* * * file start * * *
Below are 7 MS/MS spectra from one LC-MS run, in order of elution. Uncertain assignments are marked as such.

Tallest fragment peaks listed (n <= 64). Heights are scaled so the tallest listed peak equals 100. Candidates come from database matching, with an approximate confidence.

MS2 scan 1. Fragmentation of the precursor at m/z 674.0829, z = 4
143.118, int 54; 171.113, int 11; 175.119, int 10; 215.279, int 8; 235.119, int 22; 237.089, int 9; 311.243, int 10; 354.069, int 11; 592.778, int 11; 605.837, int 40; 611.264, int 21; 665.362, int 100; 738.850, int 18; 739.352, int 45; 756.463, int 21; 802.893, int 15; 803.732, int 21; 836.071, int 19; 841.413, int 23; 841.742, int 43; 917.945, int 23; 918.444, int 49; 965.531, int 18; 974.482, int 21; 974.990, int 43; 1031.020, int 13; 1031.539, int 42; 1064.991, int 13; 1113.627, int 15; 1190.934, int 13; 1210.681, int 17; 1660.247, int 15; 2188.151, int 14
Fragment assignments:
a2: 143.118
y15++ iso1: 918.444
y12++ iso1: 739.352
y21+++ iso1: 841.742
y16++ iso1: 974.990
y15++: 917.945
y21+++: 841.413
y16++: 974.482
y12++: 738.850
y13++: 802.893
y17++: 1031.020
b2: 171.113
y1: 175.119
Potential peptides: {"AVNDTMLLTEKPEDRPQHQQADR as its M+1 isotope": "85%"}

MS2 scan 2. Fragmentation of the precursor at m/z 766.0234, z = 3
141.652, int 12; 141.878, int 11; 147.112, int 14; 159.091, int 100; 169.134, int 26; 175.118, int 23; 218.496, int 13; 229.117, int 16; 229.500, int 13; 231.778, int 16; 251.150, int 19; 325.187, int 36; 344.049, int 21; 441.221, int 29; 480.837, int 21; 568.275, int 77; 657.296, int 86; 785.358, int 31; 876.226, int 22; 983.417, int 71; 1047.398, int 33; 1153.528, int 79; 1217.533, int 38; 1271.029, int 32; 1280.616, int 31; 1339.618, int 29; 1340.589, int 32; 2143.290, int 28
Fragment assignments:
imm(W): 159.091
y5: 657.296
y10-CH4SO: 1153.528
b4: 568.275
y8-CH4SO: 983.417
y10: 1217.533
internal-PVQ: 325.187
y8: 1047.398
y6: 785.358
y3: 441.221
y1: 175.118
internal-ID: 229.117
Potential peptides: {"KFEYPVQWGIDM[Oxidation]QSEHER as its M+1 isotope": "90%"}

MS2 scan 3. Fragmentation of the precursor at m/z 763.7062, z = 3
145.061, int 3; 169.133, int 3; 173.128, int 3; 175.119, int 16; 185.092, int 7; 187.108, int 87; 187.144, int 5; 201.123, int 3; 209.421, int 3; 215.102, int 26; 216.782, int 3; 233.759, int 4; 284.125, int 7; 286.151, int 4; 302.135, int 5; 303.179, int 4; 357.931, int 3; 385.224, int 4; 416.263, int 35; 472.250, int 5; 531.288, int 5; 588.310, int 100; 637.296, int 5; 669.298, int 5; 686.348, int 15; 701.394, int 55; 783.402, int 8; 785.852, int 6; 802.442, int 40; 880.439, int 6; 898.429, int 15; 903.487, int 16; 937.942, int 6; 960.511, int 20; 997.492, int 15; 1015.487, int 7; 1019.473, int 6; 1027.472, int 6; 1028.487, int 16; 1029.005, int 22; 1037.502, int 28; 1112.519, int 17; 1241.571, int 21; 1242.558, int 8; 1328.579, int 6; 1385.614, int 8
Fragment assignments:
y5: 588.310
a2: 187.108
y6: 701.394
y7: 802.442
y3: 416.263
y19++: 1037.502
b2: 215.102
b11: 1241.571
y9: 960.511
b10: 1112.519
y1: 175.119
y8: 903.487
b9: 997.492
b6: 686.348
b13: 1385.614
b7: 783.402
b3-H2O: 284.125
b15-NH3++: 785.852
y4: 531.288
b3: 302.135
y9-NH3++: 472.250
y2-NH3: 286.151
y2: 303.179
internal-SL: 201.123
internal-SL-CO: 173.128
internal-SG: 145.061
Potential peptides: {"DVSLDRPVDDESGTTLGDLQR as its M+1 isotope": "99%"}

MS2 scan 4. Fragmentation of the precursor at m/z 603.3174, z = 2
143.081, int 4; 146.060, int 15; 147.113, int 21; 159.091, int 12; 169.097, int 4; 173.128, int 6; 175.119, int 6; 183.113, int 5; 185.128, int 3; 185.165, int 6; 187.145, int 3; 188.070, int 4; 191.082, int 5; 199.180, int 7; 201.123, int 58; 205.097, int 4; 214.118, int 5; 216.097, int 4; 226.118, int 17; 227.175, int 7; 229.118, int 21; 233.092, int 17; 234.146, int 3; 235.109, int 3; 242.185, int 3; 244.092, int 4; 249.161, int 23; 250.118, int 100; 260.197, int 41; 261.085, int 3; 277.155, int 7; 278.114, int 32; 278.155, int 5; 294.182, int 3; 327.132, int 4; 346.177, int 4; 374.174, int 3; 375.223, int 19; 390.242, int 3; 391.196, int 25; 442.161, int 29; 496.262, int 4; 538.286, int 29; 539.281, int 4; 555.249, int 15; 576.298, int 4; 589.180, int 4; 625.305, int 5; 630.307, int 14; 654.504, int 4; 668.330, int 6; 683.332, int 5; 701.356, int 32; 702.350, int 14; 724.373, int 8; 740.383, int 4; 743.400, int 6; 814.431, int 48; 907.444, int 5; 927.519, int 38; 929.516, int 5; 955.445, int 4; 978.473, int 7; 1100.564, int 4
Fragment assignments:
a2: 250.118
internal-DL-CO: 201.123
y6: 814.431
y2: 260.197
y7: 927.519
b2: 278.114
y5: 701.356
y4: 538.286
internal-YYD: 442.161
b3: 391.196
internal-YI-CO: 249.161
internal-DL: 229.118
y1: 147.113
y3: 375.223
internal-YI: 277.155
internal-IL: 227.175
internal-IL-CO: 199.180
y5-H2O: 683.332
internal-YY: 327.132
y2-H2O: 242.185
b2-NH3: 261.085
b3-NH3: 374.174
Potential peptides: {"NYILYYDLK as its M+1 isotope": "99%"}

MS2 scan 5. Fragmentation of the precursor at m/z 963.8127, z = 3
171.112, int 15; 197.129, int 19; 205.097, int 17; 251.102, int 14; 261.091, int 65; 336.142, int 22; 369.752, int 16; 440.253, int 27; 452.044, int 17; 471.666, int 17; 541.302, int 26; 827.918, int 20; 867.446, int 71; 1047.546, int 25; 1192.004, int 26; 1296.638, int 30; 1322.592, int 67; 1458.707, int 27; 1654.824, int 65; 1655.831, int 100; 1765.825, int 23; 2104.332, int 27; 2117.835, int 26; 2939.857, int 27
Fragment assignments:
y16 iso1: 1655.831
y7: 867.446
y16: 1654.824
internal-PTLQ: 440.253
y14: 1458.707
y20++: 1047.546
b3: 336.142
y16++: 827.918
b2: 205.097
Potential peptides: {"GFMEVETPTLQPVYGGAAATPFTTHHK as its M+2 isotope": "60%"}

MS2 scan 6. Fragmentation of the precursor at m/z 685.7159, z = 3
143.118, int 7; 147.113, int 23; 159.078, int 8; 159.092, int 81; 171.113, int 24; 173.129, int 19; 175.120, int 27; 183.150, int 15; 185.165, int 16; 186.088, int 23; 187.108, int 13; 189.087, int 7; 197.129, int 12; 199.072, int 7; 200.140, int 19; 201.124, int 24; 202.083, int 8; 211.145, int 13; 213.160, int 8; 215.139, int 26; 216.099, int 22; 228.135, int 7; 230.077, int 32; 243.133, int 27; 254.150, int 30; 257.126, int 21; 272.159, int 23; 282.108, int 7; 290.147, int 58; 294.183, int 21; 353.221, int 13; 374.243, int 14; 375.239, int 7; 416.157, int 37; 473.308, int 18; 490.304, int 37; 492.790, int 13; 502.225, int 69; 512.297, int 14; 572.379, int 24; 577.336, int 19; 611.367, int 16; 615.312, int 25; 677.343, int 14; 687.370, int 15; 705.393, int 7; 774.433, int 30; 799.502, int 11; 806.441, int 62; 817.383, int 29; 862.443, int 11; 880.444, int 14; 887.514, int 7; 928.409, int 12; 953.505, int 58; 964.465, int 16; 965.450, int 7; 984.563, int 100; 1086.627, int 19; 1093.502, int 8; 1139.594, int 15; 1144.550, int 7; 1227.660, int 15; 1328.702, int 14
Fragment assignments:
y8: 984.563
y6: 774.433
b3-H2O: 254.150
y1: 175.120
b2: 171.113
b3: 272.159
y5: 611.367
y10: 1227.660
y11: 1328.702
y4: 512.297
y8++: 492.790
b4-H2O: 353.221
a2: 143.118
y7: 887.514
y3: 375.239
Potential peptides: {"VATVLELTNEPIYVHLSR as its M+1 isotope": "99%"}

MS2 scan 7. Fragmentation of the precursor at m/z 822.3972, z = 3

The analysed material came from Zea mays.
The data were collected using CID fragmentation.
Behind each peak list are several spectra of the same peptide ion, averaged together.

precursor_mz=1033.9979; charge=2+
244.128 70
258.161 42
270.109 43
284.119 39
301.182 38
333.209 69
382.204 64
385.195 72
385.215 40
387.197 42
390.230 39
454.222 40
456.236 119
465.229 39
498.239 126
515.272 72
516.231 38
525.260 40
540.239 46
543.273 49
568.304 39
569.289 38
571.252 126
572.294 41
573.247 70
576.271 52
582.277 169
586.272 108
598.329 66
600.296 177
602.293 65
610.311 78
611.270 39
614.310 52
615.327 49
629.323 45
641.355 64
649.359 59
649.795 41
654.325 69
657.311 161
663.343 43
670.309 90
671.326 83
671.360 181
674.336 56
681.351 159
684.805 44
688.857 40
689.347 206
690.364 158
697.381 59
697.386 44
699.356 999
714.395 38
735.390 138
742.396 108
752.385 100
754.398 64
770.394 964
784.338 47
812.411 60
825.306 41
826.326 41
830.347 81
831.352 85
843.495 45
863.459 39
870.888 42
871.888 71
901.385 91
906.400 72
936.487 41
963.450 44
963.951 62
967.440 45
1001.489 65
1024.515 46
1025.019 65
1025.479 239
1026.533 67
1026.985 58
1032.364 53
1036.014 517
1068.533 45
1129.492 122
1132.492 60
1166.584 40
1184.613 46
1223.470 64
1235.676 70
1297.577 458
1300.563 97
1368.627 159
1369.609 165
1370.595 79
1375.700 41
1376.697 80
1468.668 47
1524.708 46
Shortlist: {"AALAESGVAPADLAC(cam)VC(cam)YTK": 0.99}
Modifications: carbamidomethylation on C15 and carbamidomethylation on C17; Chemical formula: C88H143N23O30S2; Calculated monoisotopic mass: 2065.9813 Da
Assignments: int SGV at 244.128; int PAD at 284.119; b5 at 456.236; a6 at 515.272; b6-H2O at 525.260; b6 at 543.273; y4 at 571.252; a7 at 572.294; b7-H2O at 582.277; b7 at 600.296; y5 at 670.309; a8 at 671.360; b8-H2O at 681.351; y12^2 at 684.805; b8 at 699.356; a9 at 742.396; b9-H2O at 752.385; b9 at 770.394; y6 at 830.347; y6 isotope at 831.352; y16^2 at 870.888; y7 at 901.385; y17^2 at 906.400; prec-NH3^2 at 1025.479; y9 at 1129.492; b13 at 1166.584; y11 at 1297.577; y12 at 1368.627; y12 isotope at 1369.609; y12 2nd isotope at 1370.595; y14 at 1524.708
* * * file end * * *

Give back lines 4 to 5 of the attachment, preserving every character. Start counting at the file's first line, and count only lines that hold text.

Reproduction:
143.118, int 54; 171.113, int 11; 175.119, int 10; 215.279, int 8; 235.119, int 22; 237.089, int 9; 311.243, int 10; 354.069, int 11; 592.778, int 11; 605.837, int 40; 611.264, int 21; 665.362, int 100; 738.850, int 18; 739.352, int 45; 756.463, int 21; 802.893, int 15; 803.732, int 21; 836.071, int 19; 841.413, int 23; 841.742, int 43; 917.945, int 23; 918.444, int 49; 965.531, int 18; 974.482, int 21; 974.990, int 43; 1031.020, int 13; 1031.539, int 42; 1064.991, int 13; 1113.627, int 15; 1190.934, int 13; 1210.681, int 17; 1660.247, int 15; 2188.151, int 14
Fragment assignments: